Since he was elected as an MP, Damian Hinds has spoken about how improving children’s chances of getting on in life, starting from the early years, is his number one political priority. He has written fervently about the critical importance of closing the gap in the poorest children’s school readiness and this week again stressed its importance to the progress of society as a whole, as well as for “the ones who start with the odds most stacked against them.”  This commitment is good to see, and clearly action is needed; the government need to demonstrate the progress they say they want to see.

It’s well established in research that the quality of the learning environment at home has a significant, if not the most, influence on children’s early development. There is no fixed recipe, but studies have pointed to some key ingredients that help the most. For example, many say that great home learning environments are spaces that stimulate thinking and learning through the things in that home and everyday experiences. What children do with their parents and the quality of their play and interactions are hugely important.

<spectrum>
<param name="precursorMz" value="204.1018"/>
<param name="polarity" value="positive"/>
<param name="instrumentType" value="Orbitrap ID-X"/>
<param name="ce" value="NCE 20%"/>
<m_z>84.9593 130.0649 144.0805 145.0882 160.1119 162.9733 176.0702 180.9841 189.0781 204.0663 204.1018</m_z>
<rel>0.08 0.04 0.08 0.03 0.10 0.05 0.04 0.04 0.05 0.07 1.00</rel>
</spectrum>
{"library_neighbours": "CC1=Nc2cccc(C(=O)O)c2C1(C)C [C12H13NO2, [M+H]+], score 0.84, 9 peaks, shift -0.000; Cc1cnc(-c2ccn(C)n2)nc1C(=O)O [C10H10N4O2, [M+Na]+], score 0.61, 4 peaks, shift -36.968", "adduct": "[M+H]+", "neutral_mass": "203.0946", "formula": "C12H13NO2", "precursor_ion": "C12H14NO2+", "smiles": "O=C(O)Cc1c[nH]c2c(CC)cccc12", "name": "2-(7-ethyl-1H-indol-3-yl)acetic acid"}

New ideas in motion

Save the Children has been raising the importance of these topics for some time and working with parents to develop smart ways to make a difference. Through Wonder Words, we have been using approaches based in behavioural science to develop ‘nudges’ that make it easier for parents and carers to support their child’s early language development, at key ordinary moments – bed time, bath time, nappy changing  and so on. We’re developing and testing different ways of giving parents frequent, engaging and timely prompts to chat more with their children, using popular brands and baby products that you would find in any family home, and platforms like Facebook Messenger. Parents who have tried out our Facebook Chat Bot prototype, changing mats, and bath toys with influencing messages have told us it has prompted them to talk and play with their babies more at these key bonding times.